Monday, November 14, 2011

Crowdfunding - Good Idea or Really, Really Stupid Idea?

Last week, the House of Representatives passed the Entrepreneur Access to Capital Act (H.R. 2930), commonly referred to as Crowdfunding. Since small businesses are responsible for the vast majority of new jobs, legislators believe that these new rules will make it easier for entrepreneurs to raise capital and ramp up hiring. In theory, this sounds like a great idea. However, in practice, this will be very bad.

I won't go into the details of the bill, but at a high level, it allows entrepreneurs to raise funds over the Internet up to a maximum of $1M annually (or $2M with audited financials). Maximum investment from each individual investor would be the lesser of $10K or 10% of annual income and investors do not need to be sophisticated. These investments would be exempt from registration under the 1933 SEC Act.

There is a reason the SEC exists. I can't remember if the SEC was one of the government agencies that Rick Perry wants to get rid of (but neither can he), but it seems like this is the exact type of investor that the SEC was set up to protect. Angel investments are highly risky and I would estimate that over 90% provide no return to equity investors. This is why 25-30 investments are required to achieve proper diversification as an angel. 10% of an individual's income is a very high amount and there will be many scenarios where non sophisticated investors will invest in multiple companies and going over the limit by simply checking a box in an internet form.

You may be thinking, "Ah, ProfessorVC is concerned about more competition in his angel deals". I like the way you are thinking, but not true! At the end of the day, very few entrepreneurs say "I wish I had raised less money"...and very few angel deals are truly oversubscribed, no matter what the press release says. More funding at the seed level is a great thing! Just not from investors who can't afford to lose the cash.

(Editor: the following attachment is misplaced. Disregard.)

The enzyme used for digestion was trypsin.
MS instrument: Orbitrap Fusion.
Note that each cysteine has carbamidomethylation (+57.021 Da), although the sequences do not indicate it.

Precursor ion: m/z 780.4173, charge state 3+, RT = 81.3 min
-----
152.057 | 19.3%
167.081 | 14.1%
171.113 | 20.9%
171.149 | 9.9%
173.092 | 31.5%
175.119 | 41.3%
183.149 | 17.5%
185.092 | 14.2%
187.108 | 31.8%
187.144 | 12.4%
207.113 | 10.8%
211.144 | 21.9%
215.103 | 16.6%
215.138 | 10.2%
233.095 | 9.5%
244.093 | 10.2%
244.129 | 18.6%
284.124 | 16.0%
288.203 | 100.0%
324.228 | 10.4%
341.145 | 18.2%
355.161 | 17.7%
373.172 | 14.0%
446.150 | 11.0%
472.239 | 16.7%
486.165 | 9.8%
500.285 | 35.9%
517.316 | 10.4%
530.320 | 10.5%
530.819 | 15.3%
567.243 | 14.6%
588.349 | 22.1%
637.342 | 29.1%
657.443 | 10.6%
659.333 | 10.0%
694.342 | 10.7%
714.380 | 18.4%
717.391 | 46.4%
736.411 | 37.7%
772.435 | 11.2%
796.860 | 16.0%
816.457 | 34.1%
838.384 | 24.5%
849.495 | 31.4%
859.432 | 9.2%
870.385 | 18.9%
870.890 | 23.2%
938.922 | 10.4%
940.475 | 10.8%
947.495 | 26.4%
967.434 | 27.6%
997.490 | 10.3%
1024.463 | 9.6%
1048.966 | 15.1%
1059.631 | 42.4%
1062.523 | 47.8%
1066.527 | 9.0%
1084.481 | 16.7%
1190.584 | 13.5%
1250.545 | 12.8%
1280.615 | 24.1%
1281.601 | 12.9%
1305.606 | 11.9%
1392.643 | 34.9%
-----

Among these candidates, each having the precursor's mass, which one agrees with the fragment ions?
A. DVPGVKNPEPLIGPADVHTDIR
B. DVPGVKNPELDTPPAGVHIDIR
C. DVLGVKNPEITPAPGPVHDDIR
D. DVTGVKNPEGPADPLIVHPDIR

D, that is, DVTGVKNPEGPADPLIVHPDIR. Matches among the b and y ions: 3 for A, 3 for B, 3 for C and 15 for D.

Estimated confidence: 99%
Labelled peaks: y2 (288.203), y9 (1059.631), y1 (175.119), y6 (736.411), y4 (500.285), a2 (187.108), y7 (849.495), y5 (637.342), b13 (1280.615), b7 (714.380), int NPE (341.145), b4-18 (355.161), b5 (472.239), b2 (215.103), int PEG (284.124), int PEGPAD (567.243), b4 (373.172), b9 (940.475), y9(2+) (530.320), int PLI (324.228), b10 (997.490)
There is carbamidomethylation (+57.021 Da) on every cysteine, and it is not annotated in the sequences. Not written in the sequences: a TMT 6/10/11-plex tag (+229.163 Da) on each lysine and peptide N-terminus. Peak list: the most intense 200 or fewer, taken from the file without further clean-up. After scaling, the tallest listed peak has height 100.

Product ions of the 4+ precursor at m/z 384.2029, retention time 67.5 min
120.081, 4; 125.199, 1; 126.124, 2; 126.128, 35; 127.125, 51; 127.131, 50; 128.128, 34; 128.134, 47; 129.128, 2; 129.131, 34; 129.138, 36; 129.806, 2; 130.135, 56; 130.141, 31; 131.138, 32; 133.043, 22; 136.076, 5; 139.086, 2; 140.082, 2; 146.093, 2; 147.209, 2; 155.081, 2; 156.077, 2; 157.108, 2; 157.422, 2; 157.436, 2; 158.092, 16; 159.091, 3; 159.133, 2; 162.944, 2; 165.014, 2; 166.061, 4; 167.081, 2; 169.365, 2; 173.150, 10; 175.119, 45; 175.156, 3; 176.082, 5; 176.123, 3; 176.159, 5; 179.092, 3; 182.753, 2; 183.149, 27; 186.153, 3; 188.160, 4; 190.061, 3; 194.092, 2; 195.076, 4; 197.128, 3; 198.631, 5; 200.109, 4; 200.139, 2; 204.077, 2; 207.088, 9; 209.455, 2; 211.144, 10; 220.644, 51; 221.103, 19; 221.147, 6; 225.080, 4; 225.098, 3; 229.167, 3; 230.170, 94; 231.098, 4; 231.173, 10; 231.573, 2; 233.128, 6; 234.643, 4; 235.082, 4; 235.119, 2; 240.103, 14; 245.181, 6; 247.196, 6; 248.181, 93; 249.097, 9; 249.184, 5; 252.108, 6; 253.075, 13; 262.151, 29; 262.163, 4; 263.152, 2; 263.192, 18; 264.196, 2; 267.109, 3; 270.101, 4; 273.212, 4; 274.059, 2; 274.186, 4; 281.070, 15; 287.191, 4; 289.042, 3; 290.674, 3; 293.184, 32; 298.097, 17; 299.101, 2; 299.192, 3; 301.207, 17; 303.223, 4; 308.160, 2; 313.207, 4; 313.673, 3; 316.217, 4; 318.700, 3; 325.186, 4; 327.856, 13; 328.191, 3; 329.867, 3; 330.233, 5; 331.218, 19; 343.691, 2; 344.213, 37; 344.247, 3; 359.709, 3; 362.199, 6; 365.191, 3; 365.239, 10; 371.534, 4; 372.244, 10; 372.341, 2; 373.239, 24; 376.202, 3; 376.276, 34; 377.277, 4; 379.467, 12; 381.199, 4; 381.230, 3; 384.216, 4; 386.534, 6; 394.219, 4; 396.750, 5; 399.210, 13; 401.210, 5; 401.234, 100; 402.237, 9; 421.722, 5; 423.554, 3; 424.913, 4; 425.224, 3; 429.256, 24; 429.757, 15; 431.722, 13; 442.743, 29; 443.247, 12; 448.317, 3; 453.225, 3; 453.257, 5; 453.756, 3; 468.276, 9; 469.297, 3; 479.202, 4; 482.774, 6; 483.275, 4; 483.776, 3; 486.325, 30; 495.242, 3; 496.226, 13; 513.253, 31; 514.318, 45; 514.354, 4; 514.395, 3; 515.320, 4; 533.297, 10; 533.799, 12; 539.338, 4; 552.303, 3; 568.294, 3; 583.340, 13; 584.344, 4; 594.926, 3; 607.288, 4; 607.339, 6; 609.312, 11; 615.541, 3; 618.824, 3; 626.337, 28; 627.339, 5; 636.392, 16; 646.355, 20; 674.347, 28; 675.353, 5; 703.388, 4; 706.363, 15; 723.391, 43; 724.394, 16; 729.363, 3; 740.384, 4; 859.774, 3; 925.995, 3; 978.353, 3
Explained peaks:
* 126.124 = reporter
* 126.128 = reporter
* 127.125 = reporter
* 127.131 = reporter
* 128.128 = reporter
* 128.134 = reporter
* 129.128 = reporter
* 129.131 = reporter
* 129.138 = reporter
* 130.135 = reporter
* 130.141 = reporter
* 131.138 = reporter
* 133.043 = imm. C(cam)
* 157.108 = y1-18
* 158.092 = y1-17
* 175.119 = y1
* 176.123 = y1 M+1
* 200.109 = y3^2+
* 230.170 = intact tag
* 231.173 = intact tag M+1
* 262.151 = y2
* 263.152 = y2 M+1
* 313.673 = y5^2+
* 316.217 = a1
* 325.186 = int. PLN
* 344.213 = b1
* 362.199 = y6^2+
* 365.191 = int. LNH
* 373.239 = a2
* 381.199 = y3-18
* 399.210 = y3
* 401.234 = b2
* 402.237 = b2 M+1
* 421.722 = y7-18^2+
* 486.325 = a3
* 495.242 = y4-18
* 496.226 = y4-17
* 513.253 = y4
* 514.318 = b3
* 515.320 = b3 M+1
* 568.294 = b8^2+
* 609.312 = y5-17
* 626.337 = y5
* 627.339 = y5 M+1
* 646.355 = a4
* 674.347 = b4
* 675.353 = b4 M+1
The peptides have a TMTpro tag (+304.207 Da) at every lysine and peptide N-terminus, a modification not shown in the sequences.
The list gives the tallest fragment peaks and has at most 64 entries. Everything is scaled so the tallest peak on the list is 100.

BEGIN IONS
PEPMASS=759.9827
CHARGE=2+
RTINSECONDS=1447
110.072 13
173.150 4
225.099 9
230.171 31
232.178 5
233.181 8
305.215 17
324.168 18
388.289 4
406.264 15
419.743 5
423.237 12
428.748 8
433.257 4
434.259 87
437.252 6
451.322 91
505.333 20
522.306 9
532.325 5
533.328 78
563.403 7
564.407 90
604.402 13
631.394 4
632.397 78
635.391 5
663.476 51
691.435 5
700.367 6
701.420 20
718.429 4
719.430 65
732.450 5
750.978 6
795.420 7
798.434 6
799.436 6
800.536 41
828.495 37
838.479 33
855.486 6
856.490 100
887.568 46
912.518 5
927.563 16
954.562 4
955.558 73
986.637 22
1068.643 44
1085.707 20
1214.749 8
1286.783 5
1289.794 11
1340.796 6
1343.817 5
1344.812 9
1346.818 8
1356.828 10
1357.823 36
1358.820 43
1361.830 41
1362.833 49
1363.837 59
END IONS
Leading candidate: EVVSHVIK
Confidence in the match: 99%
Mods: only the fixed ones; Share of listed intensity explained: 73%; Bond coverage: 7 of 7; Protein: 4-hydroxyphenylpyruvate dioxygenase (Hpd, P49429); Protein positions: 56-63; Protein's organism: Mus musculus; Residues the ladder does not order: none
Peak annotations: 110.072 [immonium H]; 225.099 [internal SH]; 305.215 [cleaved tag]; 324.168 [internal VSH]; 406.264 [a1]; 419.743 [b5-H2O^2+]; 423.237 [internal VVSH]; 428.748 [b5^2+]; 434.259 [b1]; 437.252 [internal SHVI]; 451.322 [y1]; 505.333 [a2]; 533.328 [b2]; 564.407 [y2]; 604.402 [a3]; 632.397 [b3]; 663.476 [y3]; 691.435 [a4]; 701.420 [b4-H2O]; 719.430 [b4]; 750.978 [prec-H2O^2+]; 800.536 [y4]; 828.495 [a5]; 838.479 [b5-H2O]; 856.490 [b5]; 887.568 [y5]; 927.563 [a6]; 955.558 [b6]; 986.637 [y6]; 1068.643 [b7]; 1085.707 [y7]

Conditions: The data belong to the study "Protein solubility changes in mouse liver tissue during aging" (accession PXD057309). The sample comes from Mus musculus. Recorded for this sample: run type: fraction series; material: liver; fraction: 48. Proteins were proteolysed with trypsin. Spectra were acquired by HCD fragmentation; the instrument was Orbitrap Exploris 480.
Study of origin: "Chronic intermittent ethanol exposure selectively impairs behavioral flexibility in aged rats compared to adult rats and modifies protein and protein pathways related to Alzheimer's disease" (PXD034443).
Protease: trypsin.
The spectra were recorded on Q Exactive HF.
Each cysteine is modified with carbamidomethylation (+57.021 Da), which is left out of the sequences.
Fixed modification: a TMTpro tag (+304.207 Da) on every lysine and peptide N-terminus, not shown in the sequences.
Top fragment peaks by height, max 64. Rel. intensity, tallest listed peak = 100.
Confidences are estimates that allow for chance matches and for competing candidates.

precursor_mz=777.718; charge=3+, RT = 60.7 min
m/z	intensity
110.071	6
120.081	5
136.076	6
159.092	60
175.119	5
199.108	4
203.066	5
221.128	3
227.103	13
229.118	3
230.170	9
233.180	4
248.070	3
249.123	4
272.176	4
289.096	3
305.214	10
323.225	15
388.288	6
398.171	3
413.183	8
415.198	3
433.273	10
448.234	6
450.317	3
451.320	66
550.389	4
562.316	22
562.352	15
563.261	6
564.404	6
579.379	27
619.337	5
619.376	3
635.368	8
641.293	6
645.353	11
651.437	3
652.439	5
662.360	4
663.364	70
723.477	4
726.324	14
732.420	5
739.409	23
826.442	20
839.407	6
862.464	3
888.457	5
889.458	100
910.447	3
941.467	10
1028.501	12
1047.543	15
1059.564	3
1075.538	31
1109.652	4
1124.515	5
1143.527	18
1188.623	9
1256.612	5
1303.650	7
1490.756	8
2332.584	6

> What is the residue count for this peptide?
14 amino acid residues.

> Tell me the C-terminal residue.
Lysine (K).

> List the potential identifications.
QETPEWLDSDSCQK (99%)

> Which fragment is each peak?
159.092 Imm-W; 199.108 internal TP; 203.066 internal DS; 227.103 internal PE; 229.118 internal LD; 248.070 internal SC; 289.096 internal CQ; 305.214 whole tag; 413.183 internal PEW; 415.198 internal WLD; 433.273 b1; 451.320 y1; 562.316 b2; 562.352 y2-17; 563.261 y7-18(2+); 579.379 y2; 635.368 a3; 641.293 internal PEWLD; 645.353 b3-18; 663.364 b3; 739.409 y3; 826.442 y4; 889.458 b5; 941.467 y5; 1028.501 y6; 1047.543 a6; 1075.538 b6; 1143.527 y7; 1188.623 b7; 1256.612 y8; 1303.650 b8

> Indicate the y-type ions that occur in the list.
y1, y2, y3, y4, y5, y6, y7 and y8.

I often speak on panels and am often asked questions about what are the qualifications to be an angel investor. My response (only partially tongue in cheek), is to hold a $100 bill on one hand and a lighter in your other. Light the bill. Are you calm? If so, do it another 5-10 times. If you are still ok, then you are probably fit to be an angel.

Clearly, there are benefits to making it easier for entrepreneurs to raise seed funding. I'm an active participant on AngelList a fan of the excellent accelerator programs (YCombinator, 500 Startups, TechStars, AngelPad, etc.), and an investor in Right Side Capital Management (RSCM). RCSM is seeking to add scale to angel investing through a highly automated screening, evaluation and diligence process.

However, I'm just not comfortable with where this legislation is going. Crowdfunding will likely be well received by scam artists and lead to many startup investment pitches in your spam folder along with those for viagra and male enhancement. More importantly, this could lead us down the road we've already traveled with day traders and real estate flippers...At the very earliest stage, this is the realm of friends & family and if you are comfortable taking investment from your fraternity brother, not so rich uncle or brother-in-law, be my guest.


Dave said...